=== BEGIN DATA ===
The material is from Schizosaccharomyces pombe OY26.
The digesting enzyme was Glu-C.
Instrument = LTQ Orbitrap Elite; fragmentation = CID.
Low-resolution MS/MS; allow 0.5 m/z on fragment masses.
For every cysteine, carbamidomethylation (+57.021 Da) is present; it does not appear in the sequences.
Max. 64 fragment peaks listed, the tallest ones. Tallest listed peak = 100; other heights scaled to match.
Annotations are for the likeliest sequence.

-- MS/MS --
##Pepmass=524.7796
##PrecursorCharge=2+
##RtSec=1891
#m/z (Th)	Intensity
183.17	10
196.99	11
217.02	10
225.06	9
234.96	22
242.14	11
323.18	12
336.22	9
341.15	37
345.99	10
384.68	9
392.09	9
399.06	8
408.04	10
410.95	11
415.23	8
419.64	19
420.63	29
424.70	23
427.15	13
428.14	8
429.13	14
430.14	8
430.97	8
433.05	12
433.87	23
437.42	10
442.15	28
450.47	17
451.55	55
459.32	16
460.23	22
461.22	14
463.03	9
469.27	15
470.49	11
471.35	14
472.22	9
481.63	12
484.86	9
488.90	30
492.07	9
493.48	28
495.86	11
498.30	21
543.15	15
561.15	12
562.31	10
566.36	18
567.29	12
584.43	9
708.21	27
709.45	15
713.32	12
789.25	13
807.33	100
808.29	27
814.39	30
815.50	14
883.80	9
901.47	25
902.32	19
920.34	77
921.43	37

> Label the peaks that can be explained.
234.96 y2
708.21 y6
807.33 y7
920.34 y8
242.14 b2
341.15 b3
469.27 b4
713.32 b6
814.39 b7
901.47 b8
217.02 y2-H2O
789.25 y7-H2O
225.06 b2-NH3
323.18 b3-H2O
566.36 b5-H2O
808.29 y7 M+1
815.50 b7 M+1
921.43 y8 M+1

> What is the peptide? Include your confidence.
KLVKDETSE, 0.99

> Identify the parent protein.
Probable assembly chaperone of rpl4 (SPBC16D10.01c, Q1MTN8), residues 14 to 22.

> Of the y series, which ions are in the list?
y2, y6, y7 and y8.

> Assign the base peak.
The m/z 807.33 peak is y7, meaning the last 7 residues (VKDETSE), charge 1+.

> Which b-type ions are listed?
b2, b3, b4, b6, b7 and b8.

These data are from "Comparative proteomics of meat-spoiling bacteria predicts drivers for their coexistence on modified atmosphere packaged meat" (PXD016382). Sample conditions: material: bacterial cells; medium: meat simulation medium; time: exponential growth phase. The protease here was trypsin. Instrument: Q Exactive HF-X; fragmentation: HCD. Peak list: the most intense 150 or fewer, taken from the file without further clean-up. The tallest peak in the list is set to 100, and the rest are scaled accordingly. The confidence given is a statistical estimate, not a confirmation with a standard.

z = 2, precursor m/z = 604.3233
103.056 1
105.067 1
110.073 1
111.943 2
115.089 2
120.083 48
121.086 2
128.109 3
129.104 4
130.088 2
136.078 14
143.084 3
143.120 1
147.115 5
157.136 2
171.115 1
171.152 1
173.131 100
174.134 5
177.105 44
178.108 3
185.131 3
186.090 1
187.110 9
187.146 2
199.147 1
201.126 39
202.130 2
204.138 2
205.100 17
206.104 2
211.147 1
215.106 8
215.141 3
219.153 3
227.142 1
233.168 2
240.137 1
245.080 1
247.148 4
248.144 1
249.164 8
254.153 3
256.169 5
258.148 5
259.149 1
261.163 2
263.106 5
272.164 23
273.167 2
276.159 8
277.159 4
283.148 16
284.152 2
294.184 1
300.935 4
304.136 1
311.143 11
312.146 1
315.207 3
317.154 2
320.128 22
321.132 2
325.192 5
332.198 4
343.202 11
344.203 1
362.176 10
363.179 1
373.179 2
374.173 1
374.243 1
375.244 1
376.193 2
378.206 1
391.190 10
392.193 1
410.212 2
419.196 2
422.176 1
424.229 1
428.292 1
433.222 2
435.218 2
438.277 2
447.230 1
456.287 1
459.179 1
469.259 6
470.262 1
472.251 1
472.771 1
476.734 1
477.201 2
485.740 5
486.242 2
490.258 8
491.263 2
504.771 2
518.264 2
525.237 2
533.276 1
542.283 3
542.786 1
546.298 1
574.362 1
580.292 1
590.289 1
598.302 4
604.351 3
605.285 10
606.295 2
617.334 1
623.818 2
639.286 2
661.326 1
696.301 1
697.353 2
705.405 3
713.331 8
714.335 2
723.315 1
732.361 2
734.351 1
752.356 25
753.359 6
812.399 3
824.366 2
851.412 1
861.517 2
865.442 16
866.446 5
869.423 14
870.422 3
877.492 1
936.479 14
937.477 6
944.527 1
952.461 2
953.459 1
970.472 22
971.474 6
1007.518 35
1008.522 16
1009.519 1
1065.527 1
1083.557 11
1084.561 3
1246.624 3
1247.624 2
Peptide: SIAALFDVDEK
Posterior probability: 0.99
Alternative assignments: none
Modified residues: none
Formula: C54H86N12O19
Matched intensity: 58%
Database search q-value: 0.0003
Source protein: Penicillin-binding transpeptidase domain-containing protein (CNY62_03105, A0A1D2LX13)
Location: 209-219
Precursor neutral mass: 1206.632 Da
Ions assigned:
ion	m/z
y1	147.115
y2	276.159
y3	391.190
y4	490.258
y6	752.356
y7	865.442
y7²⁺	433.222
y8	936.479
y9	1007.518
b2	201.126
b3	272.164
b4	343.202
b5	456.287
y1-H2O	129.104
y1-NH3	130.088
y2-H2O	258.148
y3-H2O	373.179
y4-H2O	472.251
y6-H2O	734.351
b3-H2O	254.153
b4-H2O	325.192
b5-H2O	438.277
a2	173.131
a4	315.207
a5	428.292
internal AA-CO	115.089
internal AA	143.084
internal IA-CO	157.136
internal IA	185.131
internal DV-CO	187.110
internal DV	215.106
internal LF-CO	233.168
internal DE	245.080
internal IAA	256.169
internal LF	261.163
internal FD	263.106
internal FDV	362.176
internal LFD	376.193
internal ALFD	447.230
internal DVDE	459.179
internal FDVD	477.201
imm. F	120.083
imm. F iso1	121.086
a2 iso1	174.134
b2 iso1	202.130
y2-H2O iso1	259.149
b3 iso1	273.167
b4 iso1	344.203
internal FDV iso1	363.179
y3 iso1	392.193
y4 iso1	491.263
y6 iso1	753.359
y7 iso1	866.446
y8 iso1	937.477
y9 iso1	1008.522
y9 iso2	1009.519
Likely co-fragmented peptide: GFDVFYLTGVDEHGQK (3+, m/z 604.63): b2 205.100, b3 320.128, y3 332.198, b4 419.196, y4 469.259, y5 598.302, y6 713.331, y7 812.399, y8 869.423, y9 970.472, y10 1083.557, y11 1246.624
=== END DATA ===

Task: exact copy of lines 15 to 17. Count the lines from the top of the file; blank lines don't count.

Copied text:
217.02	10
225.06	9
234.96	22